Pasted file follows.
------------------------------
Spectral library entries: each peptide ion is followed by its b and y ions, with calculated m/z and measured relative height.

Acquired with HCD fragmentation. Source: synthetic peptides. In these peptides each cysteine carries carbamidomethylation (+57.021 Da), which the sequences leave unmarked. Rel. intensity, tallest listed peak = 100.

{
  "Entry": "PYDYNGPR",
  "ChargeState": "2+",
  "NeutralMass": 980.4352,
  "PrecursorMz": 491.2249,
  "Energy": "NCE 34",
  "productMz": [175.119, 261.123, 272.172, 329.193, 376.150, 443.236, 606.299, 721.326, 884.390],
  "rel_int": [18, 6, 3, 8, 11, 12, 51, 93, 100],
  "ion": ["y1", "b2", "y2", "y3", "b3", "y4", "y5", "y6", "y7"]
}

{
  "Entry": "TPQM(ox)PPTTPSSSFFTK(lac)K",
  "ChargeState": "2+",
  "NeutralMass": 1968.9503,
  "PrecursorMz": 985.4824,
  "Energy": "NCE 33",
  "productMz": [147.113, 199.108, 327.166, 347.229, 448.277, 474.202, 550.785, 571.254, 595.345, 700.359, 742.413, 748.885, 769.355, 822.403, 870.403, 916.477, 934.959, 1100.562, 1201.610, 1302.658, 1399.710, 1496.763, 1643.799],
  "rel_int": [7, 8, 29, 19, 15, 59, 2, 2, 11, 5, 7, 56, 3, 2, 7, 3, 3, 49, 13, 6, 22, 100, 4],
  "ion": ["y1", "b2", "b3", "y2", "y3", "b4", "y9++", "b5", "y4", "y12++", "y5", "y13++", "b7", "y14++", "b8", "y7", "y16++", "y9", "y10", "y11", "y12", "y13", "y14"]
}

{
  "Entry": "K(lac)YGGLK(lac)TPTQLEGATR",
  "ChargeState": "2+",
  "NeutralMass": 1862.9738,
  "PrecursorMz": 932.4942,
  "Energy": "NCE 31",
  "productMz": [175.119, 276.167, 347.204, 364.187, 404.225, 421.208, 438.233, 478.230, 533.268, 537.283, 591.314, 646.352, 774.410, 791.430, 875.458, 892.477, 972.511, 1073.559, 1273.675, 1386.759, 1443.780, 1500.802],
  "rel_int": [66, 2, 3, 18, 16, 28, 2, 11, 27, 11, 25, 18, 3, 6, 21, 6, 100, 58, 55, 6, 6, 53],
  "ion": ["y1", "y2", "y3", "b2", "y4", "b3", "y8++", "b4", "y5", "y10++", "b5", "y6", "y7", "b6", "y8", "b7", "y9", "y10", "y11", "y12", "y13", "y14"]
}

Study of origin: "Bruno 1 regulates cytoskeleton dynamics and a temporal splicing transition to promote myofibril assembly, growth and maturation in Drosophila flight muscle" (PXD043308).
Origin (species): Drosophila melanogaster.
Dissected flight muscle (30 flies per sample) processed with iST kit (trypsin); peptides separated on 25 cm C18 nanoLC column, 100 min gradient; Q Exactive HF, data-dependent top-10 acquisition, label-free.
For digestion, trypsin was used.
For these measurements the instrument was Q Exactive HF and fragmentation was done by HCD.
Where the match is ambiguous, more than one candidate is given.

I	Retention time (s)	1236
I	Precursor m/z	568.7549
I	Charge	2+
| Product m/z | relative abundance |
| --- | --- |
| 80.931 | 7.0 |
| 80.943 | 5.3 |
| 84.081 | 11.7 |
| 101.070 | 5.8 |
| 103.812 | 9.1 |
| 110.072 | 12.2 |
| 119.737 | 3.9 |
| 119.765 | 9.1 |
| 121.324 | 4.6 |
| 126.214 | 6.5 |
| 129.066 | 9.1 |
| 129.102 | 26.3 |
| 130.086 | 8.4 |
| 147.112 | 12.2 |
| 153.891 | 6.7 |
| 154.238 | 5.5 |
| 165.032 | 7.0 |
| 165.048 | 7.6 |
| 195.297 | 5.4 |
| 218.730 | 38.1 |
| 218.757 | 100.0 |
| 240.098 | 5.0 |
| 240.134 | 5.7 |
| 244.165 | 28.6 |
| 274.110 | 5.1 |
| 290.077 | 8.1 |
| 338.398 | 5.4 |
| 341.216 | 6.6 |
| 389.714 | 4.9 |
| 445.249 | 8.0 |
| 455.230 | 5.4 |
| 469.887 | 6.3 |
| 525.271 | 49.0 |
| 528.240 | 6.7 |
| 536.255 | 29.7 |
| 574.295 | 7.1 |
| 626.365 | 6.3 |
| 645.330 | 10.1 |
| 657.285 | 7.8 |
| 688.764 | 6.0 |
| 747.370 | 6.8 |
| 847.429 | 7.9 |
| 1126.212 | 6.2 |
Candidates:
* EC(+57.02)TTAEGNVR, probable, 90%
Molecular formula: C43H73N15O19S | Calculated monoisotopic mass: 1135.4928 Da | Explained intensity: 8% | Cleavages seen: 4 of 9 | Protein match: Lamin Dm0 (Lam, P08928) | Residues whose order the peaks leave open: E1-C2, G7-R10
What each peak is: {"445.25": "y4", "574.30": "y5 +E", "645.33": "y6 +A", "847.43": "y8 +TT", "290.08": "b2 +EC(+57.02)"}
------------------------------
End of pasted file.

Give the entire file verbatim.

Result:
Spectral library entries: each peptide ion is followed by its b and y ions, with calculated m/z and measured relative height.

Acquired with HCD fragmentation. Source: synthetic peptides. In these peptides each cysteine carries carbamidomethylation (+57.021 Da), which the sequences leave unmarked. Rel. intensity, tallest listed peak = 100.

{
  "Entry": "PYDYNGPR",
  "ChargeState": "2+",
  "NeutralMass": 980.4352,
  "PrecursorMz": 491.2249,
  "Energy": "NCE 34",
  "productMz": [175.119, 261.123, 272.172, 329.193, 376.150, 443.236, 606.299, 721.326, 884.390],
  "rel_int": [18, 6, 3, 8, 11, 12, 51, 93, 100],
  "ion": ["y1", "b2", "y2", "y3", "b3", "y4", "y5", "y6", "y7"]
}

{
  "Entry": "TPQM(ox)PPTTPSSSFFTK(lac)K",
  "ChargeState": "2+",
  "NeutralMass": 1968.9503,
  "PrecursorMz": 985.4824,
  "Energy": "NCE 33",
  "productMz": [147.113, 199.108, 327.166, 347.229, 448.277, 474.202, 550.785, 571.254, 595.345, 700.359, 742.413, 748.885, 769.355, 822.403, 870.403, 916.477, 934.959, 1100.562, 1201.610, 1302.658, 1399.710, 1496.763, 1643.799],
  "rel_int": [7, 8, 29, 19, 15, 59, 2, 2, 11, 5, 7, 56, 3, 2, 7, 3, 3, 49, 13, 6, 22, 100, 4],
  "ion": ["y1", "b2", "b3", "y2", "y3", "b4", "y9++", "b5", "y4", "y12++", "y5", "y13++", "b7", "y14++", "b8", "y7", "y16++", "y9", "y10", "y11", "y12", "y13", "y14"]
}

{
  "Entry": "K(lac)YGGLK(lac)TPTQLEGATR",
  "ChargeState": "2+",
  "NeutralMass": 1862.9738,
  "PrecursorMz": 932.4942,
  "Energy": "NCE 31",
  "productMz": [175.119, 276.167, 347.204, 364.187, 404.225, 421.208, 438.233, 478.230, 533.268, 537.283, 591.314, 646.352, 774.410, 791.430, 875.458, 892.477, 972.511, 1073.559, 1273.675, 1386.759, 1443.780, 1500.802],
  "rel_int": [66, 2, 3, 18, 16, 28, 2, 11, 27, 11, 25, 18, 3, 6, 21, 6, 100, 58, 55, 6, 6, 53],
  "ion": ["y1", "y2", "y3", "b2", "y4", "b3", "y8++", "b4", "y5", "y10++", "b5", "y6", "y7", "b6", "y8", "b7", "y9", "y10", "y11", "y12", "y13", "y14"]
}

Study of origin: "Bruno 1 regulates cytoskeleton dynamics and a temporal splicing transition to promote myofibril assembly, growth and maturation in Drosophila flight muscle" (PXD043308).
Origin (species): Drosophila melanogaster.
Dissected flight muscle (30 flies per sample) processed with iST kit (trypsin); peptides separated on 25 cm C18 nanoLC column, 100 min gradient; Q Exactive HF, data-dependent top-10 acquisition, label-free.
For digestion, trypsin was used.
For these measurements the instrument was Q Exactive HF and fragmentation was done by HCD.
Where the match is ambiguous, more than one candidate is given.

I	Retention time (s)	1236
I	Precursor m/z	568.7549
I	Charge	2+
| Product m/z | relative abundance |
| --- | --- |
| 80.931 | 7.0 |
| 80.943 | 5.3 |
| 84.081 | 11.7 |
| 101.070 | 5.8 |
| 103.812 | 9.1 |
| 110.072 | 12.2 |
| 119.737 | 3.9 |
| 119.765 | 9.1 |
| 121.324 | 4.6 |
| 126.214 | 6.5 |
| 129.066 | 9.1 |
| 129.102 | 26.3 |
| 130.086 | 8.4 |
| 147.112 | 12.2 |
| 153.891 | 6.7 |
| 154.238 | 5.5 |
| 165.032 | 7.0 |
| 165.048 | 7.6 |
| 195.297 | 5.4 |
| 218.730 | 38.1 |
| 218.757 | 100.0 |
| 240.098 | 5.0 |
| 240.134 | 5.7 |
| 244.165 | 28.6 |
| 274.110 | 5.1 |
| 290.077 | 8.1 |
| 338.398 | 5.4 |
| 341.216 | 6.6 |
| 389.714 | 4.9 |
| 445.249 | 8.0 |
| 455.230 | 5.4 |
| 469.887 | 6.3 |
| 525.271 | 49.0 |
| 528.240 | 6.7 |
| 536.255 | 29.7 |
| 574.295 | 7.1 |
| 626.365 | 6.3 |
| 645.330 | 10.1 |
| 657.285 | 7.8 |
| 688.764 | 6.0 |
| 747.370 | 6.8 |
| 847.429 | 7.9 |
| 1126.212 | 6.2 |
Candidates:
* EC(+57.02)TTAEGNVR, probable, 90%
Molecular formula: C43H73N15O19S | Calculated monoisotopic mass: 1135.4928 Da | Explained intensity: 8% | Cleavages seen: 4 of 9 | Protein match: Lamin Dm0 (Lam, P08928) | Residues whose order the peaks leave open: E1-C2, G7-R10
What each peak is: {"445.25": "y4", "574.30": "y5 +E", "645.33": "y6 +A", "847.43": "y8 +TT", "290.08": "b2 +EC(+57.02)"}